Great job on taking our quiz! How did you do? Scroll down to find the correct answers to better understand why you got a question right or wrong.
Beginner: 30% or less
Your knowledge of money management leaves something to be desired. Have you considered attending a free financial education class at your local community center or city college?
Getting there: 40% to 60%
You have a basic understanding of money, but don’t always make the best choices when it comes to debt management.
At Credit Sesame, we offer free credit monitoring and education that will help you take the next step towards becoming a financial expert.
Sign up for free, and you can be on your way to being an “Expert” or “Financial Guru.”
Expert: 70% to 90%
You’re on the right track! You have an understanding about credit and money management that helps you make the right financial choices almost all the time.
Financial guru: 100%
Congratulations! You made the smartest financial decisions in our quiz and achieved a perfect score! But don’t stop there…
Credit Sesame can help you easily monitor your credit and continue to make smart decisions when it comes to your money, so sign up for free, today.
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Quiz, with answers
1. Which of the following behaviors could potentially hurt your credit score the most?
A. Applying for five new credit cards on the same day.
B. Closing my oldest credit card because it has a $0 balance.
C. Losing my job.
D. Not making any payments on credit cards that have balances for three months.
Best answer: D. While credit inquiries (applying for a new card) and length of credit history (closing your oldest card) could both affect your credit score — according to FICO, they comprise 10% and 15% of your score in general — payment history plays a much larger role, with 35%. Employment status is not a factor in calculating credit scores.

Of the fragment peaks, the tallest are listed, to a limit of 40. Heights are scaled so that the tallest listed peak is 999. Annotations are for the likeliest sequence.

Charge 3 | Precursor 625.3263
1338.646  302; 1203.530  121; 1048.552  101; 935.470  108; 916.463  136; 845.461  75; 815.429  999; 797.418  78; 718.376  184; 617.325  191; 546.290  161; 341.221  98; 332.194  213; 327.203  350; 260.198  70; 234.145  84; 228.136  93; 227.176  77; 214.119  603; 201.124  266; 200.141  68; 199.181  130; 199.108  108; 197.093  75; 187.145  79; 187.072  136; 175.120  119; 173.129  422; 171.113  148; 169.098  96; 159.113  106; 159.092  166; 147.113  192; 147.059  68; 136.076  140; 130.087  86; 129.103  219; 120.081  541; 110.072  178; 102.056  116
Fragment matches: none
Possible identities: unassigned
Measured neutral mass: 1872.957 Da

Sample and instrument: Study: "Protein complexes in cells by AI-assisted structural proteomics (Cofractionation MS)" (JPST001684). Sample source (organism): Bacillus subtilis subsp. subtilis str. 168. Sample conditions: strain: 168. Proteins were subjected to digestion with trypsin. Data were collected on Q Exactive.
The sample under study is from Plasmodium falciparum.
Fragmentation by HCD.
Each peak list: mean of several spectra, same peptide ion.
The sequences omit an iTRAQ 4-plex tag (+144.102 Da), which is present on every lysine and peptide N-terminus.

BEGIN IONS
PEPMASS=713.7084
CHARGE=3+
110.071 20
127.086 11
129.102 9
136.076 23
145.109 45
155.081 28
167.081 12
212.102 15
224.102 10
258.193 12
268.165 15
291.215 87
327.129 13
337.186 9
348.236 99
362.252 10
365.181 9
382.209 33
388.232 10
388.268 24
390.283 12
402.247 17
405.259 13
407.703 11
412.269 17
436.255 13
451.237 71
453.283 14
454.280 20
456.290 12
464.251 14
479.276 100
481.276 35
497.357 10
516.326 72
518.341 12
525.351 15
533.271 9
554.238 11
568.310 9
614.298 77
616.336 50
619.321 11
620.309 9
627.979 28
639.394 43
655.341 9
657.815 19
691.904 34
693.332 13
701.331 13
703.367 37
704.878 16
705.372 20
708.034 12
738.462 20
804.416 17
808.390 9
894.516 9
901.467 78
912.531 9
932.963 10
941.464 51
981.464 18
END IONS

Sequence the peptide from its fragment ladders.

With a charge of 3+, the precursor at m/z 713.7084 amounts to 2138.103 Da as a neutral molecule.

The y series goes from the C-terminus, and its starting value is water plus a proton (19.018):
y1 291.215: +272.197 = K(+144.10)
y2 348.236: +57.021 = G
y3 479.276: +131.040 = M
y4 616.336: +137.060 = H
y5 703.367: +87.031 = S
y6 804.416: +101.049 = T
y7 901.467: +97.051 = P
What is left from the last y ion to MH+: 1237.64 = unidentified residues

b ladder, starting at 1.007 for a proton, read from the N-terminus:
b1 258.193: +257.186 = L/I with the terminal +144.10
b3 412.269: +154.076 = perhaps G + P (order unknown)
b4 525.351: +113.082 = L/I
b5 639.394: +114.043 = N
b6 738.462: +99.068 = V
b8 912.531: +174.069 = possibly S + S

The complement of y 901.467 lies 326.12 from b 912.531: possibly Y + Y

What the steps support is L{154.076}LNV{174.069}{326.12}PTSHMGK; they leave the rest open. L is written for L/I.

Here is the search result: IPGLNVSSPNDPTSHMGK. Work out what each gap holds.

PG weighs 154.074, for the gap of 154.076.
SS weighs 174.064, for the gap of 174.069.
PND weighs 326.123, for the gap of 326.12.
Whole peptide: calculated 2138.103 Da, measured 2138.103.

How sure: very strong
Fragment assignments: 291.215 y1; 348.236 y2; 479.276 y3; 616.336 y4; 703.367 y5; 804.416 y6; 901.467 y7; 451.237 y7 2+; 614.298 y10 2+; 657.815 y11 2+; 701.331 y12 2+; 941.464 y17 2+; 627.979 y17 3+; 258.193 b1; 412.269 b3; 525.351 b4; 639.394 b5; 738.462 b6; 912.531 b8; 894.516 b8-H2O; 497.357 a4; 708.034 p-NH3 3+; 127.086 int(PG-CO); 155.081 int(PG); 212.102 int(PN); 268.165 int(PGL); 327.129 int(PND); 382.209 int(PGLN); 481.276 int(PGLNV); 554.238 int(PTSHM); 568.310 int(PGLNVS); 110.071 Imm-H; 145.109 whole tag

2. You have been accepted to all three of your top-choice colleges. All things equal, even discretionary spending and the cost of books and school supplies, which financial aid package would you choose?
A. College A costs $20,000 a year in tuition, room & board, and has offered you a financial aid package comprised of a $6,000 merit grant and $9,000 in federal student loans.
B. College B costs $12,000 a year in tuition, room & board, and has offered you a $5,000 grant and $7,000 in student loans.
C. College C costs $40,000 a year in tuition, room & board, and has offered you a $25,000 athletic scholarship, a $3,000 grant and $5,000 in student loans.
Best answer: B. Assuming the choice of college is purely financial, look at the financial aid package relative to the total cost of education, and consider your unmet need and the total debt cost of your choice. While College C is giving you the largest overall financial aid package — $33,000 to offset the $40,000 cost — $5,000 of that is student loans and another $7,000 in unmet need, which would need to be paid out of pocket, or with private student loans. That’s a total $12,000 in potential debt. College A would leave you with $9,000 in student loans and another $5,000 in unmet need, for a total of $14,000 in debt, while College B is going to cost you a total of $7,000 in student loans. Therefore, College C makes the most financial sense.